Playing Pocket Seven-Six Suited in Texas Holdem
As it is small suited connector, 7-6s can be played for a profit in certain situations. It is important to realize that these situations don't come up very frequently and you need to be disciplined and careful when they do. Because of this, if you decided not to play 76s at all while you were gaining experience, it would not be incorrect.
Unlike many borderline hands that should only be played in limit Texas holdem, 76s, when played correctly, can be played in both limit and no limit Texas holdem. It can even be played for a higher profit in no limit action. In many situations, I will fold 76s in limit play where I would play it in no limit under the same set of circumstances. This is because in limit Texas holdem, there is a cap on the amount I can win from an opponent each turn while in no limit I hope to take my opponents entire stack.
For example, against an early position player with AA or KK, I don't want to play 76s in limit Texas holdem, because even when I do hit my hand, I won't be able to maximize my winnings. On the other hand, if I can enter the pot for the right price in no limit play, I have a chance to win a large pot with a favorable flop.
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I hope to hit two pair, an open-end straight draw or four to a flush on the flop. An open-end straight draw in combination with four to a flush will usually make me a favorite to win the hand. Here is the most important point on this page. If you don't improve on the flop, you must fold to any bet. It is not profitable to chase a long shot draw. In addition, even if you pair one of your cards, you must be disciplined enough to fold to a bet. A small pair rarely wins at showdown in Teas holdem.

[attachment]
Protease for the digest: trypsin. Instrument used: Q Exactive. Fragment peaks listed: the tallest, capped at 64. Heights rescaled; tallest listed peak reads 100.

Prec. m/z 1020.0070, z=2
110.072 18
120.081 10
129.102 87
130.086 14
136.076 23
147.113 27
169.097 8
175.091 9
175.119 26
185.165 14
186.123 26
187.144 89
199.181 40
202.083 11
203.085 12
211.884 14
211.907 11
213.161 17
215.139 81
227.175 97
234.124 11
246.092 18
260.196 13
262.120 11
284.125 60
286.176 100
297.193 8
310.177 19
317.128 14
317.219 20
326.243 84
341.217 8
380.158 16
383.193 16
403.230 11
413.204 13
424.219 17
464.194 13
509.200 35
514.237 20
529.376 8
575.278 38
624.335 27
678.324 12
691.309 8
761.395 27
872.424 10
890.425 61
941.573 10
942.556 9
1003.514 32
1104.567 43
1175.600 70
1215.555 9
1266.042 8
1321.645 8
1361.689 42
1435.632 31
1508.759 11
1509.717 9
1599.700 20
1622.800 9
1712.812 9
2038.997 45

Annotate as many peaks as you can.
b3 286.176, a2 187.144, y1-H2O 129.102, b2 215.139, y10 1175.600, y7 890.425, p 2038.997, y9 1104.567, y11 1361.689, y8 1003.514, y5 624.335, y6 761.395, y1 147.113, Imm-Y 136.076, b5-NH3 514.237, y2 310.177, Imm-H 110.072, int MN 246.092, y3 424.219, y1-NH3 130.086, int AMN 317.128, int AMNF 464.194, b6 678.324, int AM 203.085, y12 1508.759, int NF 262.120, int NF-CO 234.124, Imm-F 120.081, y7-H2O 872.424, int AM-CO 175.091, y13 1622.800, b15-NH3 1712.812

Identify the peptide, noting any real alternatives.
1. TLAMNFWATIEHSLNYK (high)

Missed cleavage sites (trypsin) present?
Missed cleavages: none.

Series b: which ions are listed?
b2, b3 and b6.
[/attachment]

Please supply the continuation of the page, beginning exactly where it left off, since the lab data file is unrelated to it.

I never play 76s from early position in limit or no limit Texas holdem.
In limit Texas holdem, I don't recommend playing this hand at any time from middle position. As you gain experience and become a stronger player, you may be able to play it from middle position in no limit play. In order to do this, you must have a very strong indication that your opponents who will act behind you will not raise.
Late position is the most likely place you will be able to play 76s. In limit play, you need many opponents already in the hand with no raises. Because you won't hit your hand very often, you need these extra players in order for the pot to be large enough to pay you for all the times you will need to fold after the flop.
In no limit play, you only need one or two opponents and you can often call a small raise. Your opponents must have deep stacks and show a willingness to get all of their chips in the pot. If they are good enough to fold when you hit a hand, it will not be profitable to play in this situation.
In limit play, I call an unraised pot in the small blind, but fold to a raise unless there are many opponents in both blinds. I use the same strategy as in late position for a raised pot in no limit Texas holdem, but fold slightly more often because of the positional disadvantage after the flop. In an unraised pot, I call the half bet from the small blind.